It's like a family reunion, one state lawmaker said. Eventually there will be fights.
The "family" - the Colorado General Assembly - returned to the state Capitol on Monday to begin a special session intended to fix an unintentional problem caused last May. The fight broke out almost immediately.
The Senate Transportation Committee and its Republican majority killed the Senate bill that would address the fix. An hour later, the House Finance Committee passed their version and then the full House approved it on a voice vote later in the afternoon.
Tuesday, the House is expected to give final approval to its bill and then send it to the Senate and almost certain defeat.
Both bills were intended to fix a problem that surfaced in July.
During the last session, lawmakers passed an omnibus bill, under the title "Sustainability of Rural Colorado." The title allowed for a hodgepodge of provisions, including reclassifying the state's hospital provider fee program into an enterprise - a government owned business - that would spare hospitals from a half-billion dollar budget cut. The law, which Gov. John Hickenlooper signed May 30, also put $30 million into rural schools, which have complained that they have suffered disproportionately from budget cuts in the past several years.
That $30 million came from changing how the state collects marijuana sales taxes. The bill simplified the sales tax, combining the 2.9 percent state sales tax with a 10 percent special sales tax levied on recreational marijuana sales. The bill then increased the total sales tax on marijuana to 15 percent, which is allowed under a voter-approved ballot measure from 2015.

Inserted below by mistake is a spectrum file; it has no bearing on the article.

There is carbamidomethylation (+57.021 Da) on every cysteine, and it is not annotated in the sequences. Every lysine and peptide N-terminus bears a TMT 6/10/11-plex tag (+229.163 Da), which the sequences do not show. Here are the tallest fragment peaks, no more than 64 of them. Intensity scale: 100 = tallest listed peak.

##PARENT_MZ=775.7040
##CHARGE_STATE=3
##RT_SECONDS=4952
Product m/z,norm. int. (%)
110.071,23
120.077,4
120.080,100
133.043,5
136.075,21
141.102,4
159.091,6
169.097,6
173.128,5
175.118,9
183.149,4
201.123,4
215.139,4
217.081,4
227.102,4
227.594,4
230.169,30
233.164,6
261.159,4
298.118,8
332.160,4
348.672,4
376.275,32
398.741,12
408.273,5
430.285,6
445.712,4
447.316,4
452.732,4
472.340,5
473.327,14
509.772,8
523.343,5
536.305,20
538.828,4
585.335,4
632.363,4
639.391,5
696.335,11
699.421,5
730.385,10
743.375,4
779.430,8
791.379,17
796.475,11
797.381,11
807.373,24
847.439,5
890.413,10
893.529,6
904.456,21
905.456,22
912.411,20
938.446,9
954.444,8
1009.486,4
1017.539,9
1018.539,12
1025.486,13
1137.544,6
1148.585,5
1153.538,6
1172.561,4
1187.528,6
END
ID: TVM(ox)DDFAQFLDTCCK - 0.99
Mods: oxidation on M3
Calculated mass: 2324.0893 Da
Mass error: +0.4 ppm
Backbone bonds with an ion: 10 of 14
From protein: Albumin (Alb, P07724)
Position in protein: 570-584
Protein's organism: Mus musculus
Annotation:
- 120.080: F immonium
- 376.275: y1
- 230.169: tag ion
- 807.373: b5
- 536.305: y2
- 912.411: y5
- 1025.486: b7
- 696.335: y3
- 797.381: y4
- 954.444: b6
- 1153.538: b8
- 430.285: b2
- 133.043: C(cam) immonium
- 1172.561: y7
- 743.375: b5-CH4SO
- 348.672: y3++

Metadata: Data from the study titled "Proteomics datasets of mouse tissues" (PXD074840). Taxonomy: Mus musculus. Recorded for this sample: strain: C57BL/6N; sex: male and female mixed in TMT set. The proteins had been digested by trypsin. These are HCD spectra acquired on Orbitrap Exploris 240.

But there was a problem.
A handful of special districts - quasi-governmental agencies that provide services like transportation - had been receiving a portion of those state marijuana sales taxes. The bill didn't create an exemption that would allow them to continue receiving those dollars, and as a result those nine special district stand to lose about $6.9 million in 2017-18 and up to $9.3 million by 2019-20.
The governor's decision to call back lawmakers has drawn weeks of complaints from Republicans, including Senate Majority Leader Chris Holbert of Parker. Holbert told reporters Monday that the issue is not that Republicans were offended that the governor hadn't consulted them before making the decision on a special session, but that they have constitutional concerns over two bills proposed by Democrats and intended to fix the problem.
Those concerns are based on whether the Taxpayer's Bill of Rights (TABOR) requires voter approval for the fix. Republicans, including those in the Senate, believe the fix constitutes a tax policy change, which requires voter approval under TABOR. Democrats argue that a list of state Supreme Court decisions issued over the last 20 years allow the General Assembly to fix the inadvertent error.
Senate Republicans also said that the governor had offered them a compromise last Friday: He would call off the session if they could promise the fix would pass in January. Holbert said that such a guarantee is illegal. Senate President Pro-Tem Jerry Sonnenberg of Sterling said that if the governor was willing to cancel the special session, then it isn't an emergency and the fix could wait until January.